Once Gay has established the general group structure of the cast, he begins to break down how vice works in the individual. Each character has at least one principle vice, but those who have more hint at the ethical beliefs that Gay ultimately offers. MacHeath’s principle vice is of course thievery, which he embellishes in mainly to put food on his table. However, Gay uses MacHeath’s own views on his other vices to portray the thief as a much more ethically dynamic character. One such vice is his manipulation of Lucy and Polly to embellish in pleasures of the flesh. MacHeath reasons, "What a fool is a fond wench! Polly is most confoundedly bit. I love the sex. And a man who loves money might as well be contented with one guinea, as I with one woman. […] I must have women," (Longman, 2589-90). Soon after this statement, the room is filled with women who are there only to help capture the thief. Their purpose there is significant because it shows how his desire for women is wrong. He tells Polly he loves her, leaves and meets a group of prostitutes, and is captured because his dependence on sex. Once in the company of these women, they discuss another one of his vices of choice: gambling. However, he is upset at his recent losses: "The road, indeed, hath done me justice, but the gaming table hath been my ruin," (Longman, 2592). Although MacHeath is not aware of the ethics hidden here, Gay represents him in this light to show how vice can ruin a man as well as benefit him. The use of the word justice here is also significant because it is equated with success, as if success in wealth makes a person righteous. (However, in Gay’s England wealth could buy righteousness, a fact that Gay chastises throughout the play.) Gay uses Jenny’s reply to MacHeath’s statement to bring up these ethics that he did not recognize. She believes that "A man of courage should never put anything to the risk, but his life. These [MacHeath’s pistols] are the tools of a man of honor. Cards and dice are only fit for cowardly cheats, who prey upon their friends," (Longman, 2592). Gay had Jenny point out this fact because it is a lesson that MacHeath has not yet learned, but will ultimately have to. The quote is also heavily ironic because Jenny takes up MacHeath’s pistols so that Peachum can apprehend him. However, by portraying Jenny and the other prostitutes as the villains, MacHeath’s role as the play’s heroic character, despite his many vices, is suggested.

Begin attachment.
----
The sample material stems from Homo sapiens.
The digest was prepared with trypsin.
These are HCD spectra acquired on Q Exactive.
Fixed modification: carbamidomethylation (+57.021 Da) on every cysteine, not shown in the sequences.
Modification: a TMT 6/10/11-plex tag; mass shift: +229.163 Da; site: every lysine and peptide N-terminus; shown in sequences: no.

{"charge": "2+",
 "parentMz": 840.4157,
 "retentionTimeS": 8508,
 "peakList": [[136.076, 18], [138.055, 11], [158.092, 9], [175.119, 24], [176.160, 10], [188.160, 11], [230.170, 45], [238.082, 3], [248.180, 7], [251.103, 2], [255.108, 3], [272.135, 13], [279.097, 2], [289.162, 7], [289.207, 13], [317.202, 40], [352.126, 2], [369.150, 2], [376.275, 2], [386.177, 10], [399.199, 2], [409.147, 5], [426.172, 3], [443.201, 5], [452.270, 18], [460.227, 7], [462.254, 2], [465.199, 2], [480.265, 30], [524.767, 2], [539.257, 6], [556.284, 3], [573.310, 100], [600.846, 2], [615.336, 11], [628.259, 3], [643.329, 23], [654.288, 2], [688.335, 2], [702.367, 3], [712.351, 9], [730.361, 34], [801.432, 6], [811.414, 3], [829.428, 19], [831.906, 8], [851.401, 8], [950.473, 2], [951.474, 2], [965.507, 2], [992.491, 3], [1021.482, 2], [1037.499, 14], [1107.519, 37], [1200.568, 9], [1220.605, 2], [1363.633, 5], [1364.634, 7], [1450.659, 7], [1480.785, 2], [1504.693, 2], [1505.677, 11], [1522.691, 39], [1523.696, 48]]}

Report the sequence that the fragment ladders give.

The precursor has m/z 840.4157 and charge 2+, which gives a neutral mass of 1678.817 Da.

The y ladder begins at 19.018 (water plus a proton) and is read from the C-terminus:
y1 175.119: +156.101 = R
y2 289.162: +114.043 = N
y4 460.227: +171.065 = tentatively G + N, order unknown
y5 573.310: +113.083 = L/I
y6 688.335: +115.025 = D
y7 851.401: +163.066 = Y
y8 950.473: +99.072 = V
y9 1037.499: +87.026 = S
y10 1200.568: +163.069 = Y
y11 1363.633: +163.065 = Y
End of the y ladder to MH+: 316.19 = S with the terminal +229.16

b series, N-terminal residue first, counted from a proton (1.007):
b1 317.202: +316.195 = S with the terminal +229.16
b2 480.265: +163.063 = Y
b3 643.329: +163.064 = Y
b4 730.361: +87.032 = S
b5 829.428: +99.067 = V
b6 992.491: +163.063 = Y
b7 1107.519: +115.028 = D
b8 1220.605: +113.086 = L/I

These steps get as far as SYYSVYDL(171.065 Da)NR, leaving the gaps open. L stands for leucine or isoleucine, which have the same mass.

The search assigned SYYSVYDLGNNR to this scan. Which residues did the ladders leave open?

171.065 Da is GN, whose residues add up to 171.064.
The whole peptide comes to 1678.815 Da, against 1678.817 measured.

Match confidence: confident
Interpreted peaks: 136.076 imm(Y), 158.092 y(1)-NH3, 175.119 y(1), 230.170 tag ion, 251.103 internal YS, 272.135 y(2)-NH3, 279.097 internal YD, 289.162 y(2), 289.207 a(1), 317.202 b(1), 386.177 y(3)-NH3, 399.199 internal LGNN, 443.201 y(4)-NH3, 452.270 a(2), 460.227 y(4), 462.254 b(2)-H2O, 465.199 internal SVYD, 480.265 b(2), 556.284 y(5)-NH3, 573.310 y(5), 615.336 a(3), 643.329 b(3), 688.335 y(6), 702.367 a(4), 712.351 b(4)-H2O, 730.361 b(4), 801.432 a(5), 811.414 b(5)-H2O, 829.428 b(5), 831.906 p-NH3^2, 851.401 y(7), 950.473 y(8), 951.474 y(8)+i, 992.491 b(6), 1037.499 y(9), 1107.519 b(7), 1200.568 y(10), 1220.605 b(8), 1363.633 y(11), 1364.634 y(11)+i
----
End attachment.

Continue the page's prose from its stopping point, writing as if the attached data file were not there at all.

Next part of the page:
MacHeath’s role as the heroic protagonist becomes critical after his capture because he begins to question his own actions that have gotten him into trouble. After Jenny Diver and the others tricked him, MacHeath decides that "Man may escape from rope and gun; Nay, some have outlived that doctor’s pill: Who takes a woman must be undone, That basilisk is sure to kill," (Longman, 2594). Soon after MacHeath comes to this conclusion, though, he ceases questioning himself and concentrates on escaping. However, in order to do so, he must resort back to his manipulation of womankind. He convinces Lucy he loves her, and she in turn steals her father’s keys. At this point it becomes clear that Gay allowed MacHeath to be captured to establish him as the heroic figure. In addition, he allowed him to escape to show that one man’s virtue cannot overcome the vice of an entire society, and in order to be successful in that society, the individual must also be resort to deception. Gay uses this lesson as a means to examine how individuals can come together both in vice and in virtue, but not always lawfully.